A question I get asked a lot is, “Why does gamification fail?”. Gartner said that by 2014, 80% of gamified systems will fail due to poor design. My question is, what is poor design? I had thought that it was really just implementing “thin layer” points, badges and leader boards to a system that was already not working. Whilst that is true, it actually misses out on some important extra factors.
So, with that in mind, here are some reasons that I feel will contribute to gamification not working.
Of course I have to start with thin layer gamification. I’ve said it many times, you can’t polish a turd. If you stick a thin layer of gamification on a broken system, it will have no long term effect. If your expenses system is so hard to use that people are often late, or don’t bother using it – consider why before you consider gamification. Is it because you need 40 video tutorials to understand how it works? If that is the case, the system... Read the full article...
Extrinsic Rewards and the User Journey
A couple of small bits this week whilst I pull together more substantial work (I'm not a machine!!) First a small revisit of my Flow and User Journey work. In various conversations I have had about the use of rewards in a gamified systems the general question is always "do you need rewards at all". My answer is that it can't hurt if it is done properly. One thing that occurred is that during the on-boarding phase and into the habit forming phase of a user journey, rewards can play a key part.Charles Duhigg presents the idea that habits are formed when three key things are put together. Cue, Routine and Reward.
Taken from http://charlesduhigg.com/how-habits-work/Check out his pages for more info, I won't go into that now. The point here is that during the habit forming phase of the user journey, rewards can play a part. Once you head in to the mastery phase, rewards needs to give way to more intrinsic forms of motivation (remember RAMP?... Read the full article...
A fair few of my recent posts have revolved around how we can use ideas from games / gamification to improve certain aspects of an employee’s “journey” through their career. I thought it may be time to pull it all together in a single coherent (I hope) post!
It makes sense to start with an employee’s first days, usually an induction process of some type. Rather than the standard two or three days of death by PowerPoint, how about this;
They start with a simple half day induction, preferably done face to face with a group of other newbies. Here they are told the basic essentials for them to actually get into an office, cover any legal requirements and meet people they may be working with in the future. After this, they are given the essential kit to get them going, probably a Smartphone and laptop.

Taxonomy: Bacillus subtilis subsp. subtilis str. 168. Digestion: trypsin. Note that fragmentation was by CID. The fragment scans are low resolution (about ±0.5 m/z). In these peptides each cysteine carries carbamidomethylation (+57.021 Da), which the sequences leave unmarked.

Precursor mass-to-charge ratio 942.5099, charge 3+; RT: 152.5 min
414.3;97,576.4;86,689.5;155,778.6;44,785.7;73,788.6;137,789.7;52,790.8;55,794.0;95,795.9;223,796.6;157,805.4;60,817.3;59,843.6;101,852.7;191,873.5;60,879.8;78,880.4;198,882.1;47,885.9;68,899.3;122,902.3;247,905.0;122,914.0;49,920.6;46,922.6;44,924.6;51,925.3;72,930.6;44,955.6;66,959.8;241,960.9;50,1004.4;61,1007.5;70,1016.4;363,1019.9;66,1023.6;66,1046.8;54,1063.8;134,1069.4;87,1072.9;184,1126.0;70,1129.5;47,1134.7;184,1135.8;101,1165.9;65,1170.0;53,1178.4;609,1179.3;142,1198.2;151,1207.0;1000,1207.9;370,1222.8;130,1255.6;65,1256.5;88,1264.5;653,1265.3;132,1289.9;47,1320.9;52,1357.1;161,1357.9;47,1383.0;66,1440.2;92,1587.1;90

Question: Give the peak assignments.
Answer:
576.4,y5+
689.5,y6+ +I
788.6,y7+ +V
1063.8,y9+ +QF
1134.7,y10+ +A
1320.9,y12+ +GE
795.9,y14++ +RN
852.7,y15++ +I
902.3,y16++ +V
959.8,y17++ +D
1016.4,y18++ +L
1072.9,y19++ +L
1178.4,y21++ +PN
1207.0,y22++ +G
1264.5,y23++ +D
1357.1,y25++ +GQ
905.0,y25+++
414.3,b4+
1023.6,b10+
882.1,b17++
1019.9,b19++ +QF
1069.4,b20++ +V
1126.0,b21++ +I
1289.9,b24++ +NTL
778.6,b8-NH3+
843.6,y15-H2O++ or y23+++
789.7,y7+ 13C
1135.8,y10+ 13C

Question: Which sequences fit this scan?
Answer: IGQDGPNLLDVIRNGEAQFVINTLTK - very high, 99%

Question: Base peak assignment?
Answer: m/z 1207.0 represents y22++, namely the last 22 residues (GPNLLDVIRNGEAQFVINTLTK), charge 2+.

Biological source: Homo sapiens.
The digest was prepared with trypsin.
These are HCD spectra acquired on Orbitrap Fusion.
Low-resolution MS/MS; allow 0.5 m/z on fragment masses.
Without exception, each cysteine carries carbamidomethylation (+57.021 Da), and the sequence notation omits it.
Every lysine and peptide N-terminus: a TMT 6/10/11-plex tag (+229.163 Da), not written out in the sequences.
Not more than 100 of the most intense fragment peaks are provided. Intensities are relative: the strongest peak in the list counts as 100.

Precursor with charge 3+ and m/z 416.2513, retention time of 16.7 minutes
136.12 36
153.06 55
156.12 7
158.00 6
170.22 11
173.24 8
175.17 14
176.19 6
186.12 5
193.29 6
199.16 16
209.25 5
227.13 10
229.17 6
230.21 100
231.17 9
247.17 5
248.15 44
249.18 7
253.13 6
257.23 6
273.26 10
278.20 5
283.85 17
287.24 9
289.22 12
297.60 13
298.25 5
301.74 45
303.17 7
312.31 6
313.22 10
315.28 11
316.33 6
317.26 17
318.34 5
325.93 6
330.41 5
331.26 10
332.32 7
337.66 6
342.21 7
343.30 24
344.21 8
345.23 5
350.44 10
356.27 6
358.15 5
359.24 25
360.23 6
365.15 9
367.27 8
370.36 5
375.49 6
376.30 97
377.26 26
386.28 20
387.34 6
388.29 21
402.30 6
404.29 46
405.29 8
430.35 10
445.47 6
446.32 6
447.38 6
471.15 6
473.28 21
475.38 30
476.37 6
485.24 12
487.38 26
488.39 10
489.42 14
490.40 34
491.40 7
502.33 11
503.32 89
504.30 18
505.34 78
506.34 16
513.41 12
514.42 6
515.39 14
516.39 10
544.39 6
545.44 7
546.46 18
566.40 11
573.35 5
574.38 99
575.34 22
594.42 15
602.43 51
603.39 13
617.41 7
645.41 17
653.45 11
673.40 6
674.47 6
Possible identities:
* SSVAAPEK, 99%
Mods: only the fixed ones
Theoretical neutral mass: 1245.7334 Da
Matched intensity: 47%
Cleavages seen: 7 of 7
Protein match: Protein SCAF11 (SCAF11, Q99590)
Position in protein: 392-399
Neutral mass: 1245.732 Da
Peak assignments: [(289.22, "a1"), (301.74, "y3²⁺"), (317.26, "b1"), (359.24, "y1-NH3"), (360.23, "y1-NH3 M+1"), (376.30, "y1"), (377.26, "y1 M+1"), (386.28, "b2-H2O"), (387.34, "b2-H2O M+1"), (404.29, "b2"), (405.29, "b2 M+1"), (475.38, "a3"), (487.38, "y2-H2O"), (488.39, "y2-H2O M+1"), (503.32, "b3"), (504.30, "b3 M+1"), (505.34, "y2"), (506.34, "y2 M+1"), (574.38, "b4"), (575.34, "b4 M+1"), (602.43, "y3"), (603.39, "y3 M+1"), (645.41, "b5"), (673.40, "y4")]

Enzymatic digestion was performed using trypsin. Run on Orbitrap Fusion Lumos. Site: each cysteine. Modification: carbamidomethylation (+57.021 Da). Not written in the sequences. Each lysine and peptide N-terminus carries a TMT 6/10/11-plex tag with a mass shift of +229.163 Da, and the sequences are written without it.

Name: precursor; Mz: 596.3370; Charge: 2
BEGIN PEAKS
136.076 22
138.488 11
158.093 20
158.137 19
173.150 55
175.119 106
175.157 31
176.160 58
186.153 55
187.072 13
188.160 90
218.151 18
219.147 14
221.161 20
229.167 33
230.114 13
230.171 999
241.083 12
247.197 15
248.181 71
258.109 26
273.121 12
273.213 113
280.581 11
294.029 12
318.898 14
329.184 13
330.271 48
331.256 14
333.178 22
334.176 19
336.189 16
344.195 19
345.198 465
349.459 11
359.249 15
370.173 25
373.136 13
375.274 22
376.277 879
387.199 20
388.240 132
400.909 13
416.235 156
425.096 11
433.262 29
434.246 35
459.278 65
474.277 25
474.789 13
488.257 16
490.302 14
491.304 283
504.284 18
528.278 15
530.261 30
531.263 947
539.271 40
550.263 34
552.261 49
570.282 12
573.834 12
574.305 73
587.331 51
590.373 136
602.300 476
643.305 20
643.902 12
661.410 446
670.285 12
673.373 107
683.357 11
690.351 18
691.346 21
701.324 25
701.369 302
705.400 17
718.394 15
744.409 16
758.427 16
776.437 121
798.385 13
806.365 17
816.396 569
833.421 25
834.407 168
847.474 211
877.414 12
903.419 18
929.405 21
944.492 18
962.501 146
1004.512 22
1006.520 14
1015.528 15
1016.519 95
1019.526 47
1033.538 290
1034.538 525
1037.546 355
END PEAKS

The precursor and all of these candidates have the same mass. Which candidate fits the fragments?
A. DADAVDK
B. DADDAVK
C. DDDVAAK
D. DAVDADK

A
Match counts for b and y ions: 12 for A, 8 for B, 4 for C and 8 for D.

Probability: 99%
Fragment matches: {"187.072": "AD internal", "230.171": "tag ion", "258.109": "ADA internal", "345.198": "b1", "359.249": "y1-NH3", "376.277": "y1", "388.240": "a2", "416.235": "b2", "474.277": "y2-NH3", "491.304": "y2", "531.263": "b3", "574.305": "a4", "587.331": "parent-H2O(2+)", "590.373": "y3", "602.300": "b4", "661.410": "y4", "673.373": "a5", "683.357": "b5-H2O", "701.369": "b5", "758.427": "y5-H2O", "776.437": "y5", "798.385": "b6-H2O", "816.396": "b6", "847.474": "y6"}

The next step is to get them settled into their main place of work and get them logged into your Kahn Academy style social gamified learning environment (SGLE). Here they... Read the full article...
To anyone involved in game design, feedback loops will be a well known concept. To those in gamification, they are often talked about, but not everyone will know what they actually are and how they can be used.
Feedback loops come in two main flavors; positive feedback loops and negative feedback loops. Which ever you are looking at they are constructed in a similar way, with two or more phases.
User performs an action
User experience is modified
Basic Feedback Loop, will have 2 or more steps
A positive feedback loop amplifies something, whereas a negative feedback loop will reduce something.
Let's take make up a game. It is a multiplayer shooting game and it employs powerups and health packs (old school here). Consistent kills gives the player certain experience points that lead to ability boosts (like speed or strength). These boosts lead to the player being able to get more kills, leading to more points and yet more boosts.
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When you consider your career, unless you are a games developer, I am pretty sure Mario does not enter your thoughts all that much. However, this game (as with almost all other games really) can teach us a lot about how we can plan our careers and how businesses really need to reconsider how they handle the careers of its employees. This is not so much gamification as it is learning from games.
Games offer players a lot fo different mechanisms to understand where they are in the game, where they are going and how they are doing. All of this information is available at a glance, never more than one button press away if it is not on-screen already.
Let's take a look at just a few elements of New Super Mario on the Wii U. Other than your lives and the number of power ups and coins, you have so much available on the screen at any one time that gives you both immediate and long-term information and feedback.
The score is instant feedback on your overall progress... Read the full article...
What follows is an exploration of what happens when you start to map player journeys in games onto Flow theory and then try to bring that into the workplace. Just for fun! It was inspired by Mr Scott Golas after seeing last weeks post on relatedness. It may or may not have any worth, but it has been fun to develop. Click images to see the bigger versions or you can see the presentation at SlideShare
What is Flow and what is the Player Journey?
Mihayi Csikszentmihalyi suggested the concept after seeing that under certain conditions people’s experiences became optimal. This is to say that everything around them was lost as they concentrated on the job at hand. This can be seen in many artists who just “get into the grove” as they work. Time stops, nothing else matters and when they finally come out of it, they have no concept of how long they have been working.
He identified some key factors that could lead to such a phenomenon.
Clear goals and progress
Constant... Read the full article...